Investing in America’s Oil Independence

 Investing in America’s Oil Independence    | Insights | DW Energy Group

The United States controlled oil prices and was the world’s largest producer of oil up until the mid-20th century. OPEC, or the Organization of the Petroleum Exporting Countries then ruled oil prices and the oil markets in the following years. 

With advances in drilling techniques and the discovery of shale oil, the U.S. once again emerged as a top oil producer and has achieved energy independence, with energy exports surpassing net imports.  

United States

The United States was the first country that commercially-extracted oil. Being the largest oil-producing country in the world, America holds pricing power. During the early years, prices were high and volatile since the process of extraction and refining was lacking the economies of sale that are now being exercised today.

For instance, the price per barrel of oil in the early 1860s reached a peak of 120 dollars in today’s terms, partly due to the U.S. Civil War’s rising demand. Over the next five years, prices fell above 60 percent, only to rise 50 percent higher in the following years.  

The discovery of the Spindletop refinery in Texas in 1901 opened the floodgates of oil in the American economy, which resulted in the fast development of the oil industry in the U.S. The introduction of specialized pipelines and increased supply are two factors that resulted in the reduction of oil price. With the discovery of oil in Iran in 1908 and Saudi Arabia in 1930, the supply and demand for oil continued to rise.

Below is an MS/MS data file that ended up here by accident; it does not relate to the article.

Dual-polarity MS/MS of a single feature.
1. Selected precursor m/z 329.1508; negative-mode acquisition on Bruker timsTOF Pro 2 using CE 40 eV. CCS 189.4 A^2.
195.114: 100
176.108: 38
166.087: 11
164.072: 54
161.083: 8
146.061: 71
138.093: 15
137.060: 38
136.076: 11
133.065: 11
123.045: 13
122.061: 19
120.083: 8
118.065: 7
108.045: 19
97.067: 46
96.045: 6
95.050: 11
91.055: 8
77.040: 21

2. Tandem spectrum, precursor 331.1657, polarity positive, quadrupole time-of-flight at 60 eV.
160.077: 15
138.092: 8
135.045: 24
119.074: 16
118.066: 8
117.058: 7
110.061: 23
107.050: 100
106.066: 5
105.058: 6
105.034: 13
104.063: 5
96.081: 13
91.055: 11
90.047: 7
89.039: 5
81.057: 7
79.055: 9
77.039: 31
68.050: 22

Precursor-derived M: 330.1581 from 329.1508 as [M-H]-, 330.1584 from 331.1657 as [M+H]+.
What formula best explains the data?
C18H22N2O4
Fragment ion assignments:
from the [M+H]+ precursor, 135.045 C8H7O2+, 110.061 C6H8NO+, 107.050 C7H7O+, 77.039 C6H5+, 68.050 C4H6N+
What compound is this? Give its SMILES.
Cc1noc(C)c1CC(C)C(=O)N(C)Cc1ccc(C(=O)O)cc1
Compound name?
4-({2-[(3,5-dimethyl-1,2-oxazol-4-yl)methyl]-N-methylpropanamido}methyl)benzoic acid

The European coal shortage that followed and the use of oil in weaponry in the mid-twentieth century intensified the demand for oil, causing oil prices to crash down. During the economic boom during the 1950s and 1960s and the Vietnam war, the U.S. started to rely on imported oil. This provided OPEC amplified leverage to influence the prices of oil.   

OPEC

Composed of 13 countries, OPEC was formed with the aim of negotiating matters with regard to oil production and prices. The oil shock during 1973 swung the pendulum in its favor. Iran and OPEC stopped oil supplies to the U.S. in response to America’s support for Israel during the Yom Kippur War. 

Through its pricing over volume strategy, OPEC controls the prices of oil. Numerous world events have aided OPEC in maintaining its control over oil prices. The Asian financial crisis resulted in reduced oil demand due to some currency devaluations, while the fall of the Soviet Union in 1991 and its resulting economic tumult had the opposite effect, disrupting Russia’s oil production for a couple of years. During these instances, OPEC was able to maintain a constant rate of oil production.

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The Future for OPEC and the United States

Today, OPEC’s control over the price of oil seems to be slipping. The U.S. was able to achieve near-record volumes of oil production since the discovery of shale oil in North America. Oil production in the U.S. was almost at 19.5 million barrels per day in 2019, making it the biggest oil-producing country in the world. Crude oil exports by OPEC represent 60 percent of internationally-traded oil.